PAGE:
Euapta lappa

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Euapta lappa
Euapta lappa.jpg
Anterior end of beaded sea cucumber
Scientific classification
Kingdom: Animalia
Phylum: Echinodermata
Class: Holothuroidea
Order: Apodida
Family: Synaptidae
Genus: Euapta
Species: E. lappa
Binomial name
Euapta lappa
(J. Müller, 1850) [1]

Euapta lappa, the beaded sea cucumber, is a species of sea cucumbers in the family Synaptidae in the phylum Echinodermata. It is found on coral reefs in the Caribbean region.


In appearance, the beaded sea cucumber resembles a long worm rather than a sea cucumber. It can reach up to a metre (yard) in length and has a diameter of up to 4 cm (1.6 in). It lengthens and shortens repeatedly and when disturbed, the normally flaccid body retracts vigorously to a fraction of its original length. It has no internal respiratory tree, nor does it have tube feet, and the body surface is covered by rounded ridges. The skeletal structure consists of many tiny calcareous plates embedded in the cuticle. Little hooks project from these ossicles and make the body feel sticky to the touch. At the anterior (front) of the animal there is a ring of fifteen branched feeding tentacles. The body colour is pale brown or grey, often with white flecks or darker, longitudinal streaks and transverse banding.[2][3][4]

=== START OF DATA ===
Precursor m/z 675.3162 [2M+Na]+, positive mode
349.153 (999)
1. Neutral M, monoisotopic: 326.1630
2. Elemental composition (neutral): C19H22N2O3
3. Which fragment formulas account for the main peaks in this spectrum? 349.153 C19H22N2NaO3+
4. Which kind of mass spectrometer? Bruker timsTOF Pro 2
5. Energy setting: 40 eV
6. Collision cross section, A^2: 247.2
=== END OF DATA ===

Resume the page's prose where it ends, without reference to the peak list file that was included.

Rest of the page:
Distribution and habitat[edit]

The beaded sea cucumber is found in the Caribbean Sea, the Bahamas, Jamaica, Cuba, the Gulf of Mexico, Mexico, Costa Rica, Panama and the Lesser Antilles. It is also known from the Canary Islands.[1] It is found on reefs at depths down to about 30 metres (98 ft), hiding during the day among boulders and coral debris.[3]


The beaded sea cucumber is a detritivore. It uses its tentacles to sift through sediment on the seabed, pushing it into its mouth aperture. The organic material in the sediment is digested and the inorganic matter is expelled through the cloacal vent.[2]

Locomotion takes place as a result of contraction of muscles in the body wall. These consist of both longitudinal bands of muscle and continuous circular bands forming a tube. The contraction of different regions of musculature enables the sea cucumber to move around as waves of peristalsis pass along the body.[4] The ossicles prevent slipping by providing friction with the substrate. In an aquarium, this sea cucumber can climb the vertical glass side by using peristalsis in this way, with the only point of attachment being the tentacles.[4]


  1. ^ a b Hansson, Hans (2012). "Euapta lappa (J. Müller, 1850)". World Register of Marine Species. Retrieved 2012-10-12. 
  2. ^ a b Colin, Patrick L. (1978). Marine Invertebrates and Plants of the Living Reef. T.F.H. Publications. p. 431–434. ISBN 0-86622-875-6. 
  3. ^ a b "Beaded sea cucumber (Euapta lappa)". Interactive Guide to Caribbean Diving. Marine Species Identification Portal. Retrieved 2012-10-12. 
  4. ^ a b c Heffernan, J. Michael; Wainwright, Stephen A. (1974). "Locomotion of the holothurian Euapta lappa and redefinition of peristalsis". The Biological Bulletin. 147: 95–104. doi:10.2307/1540571.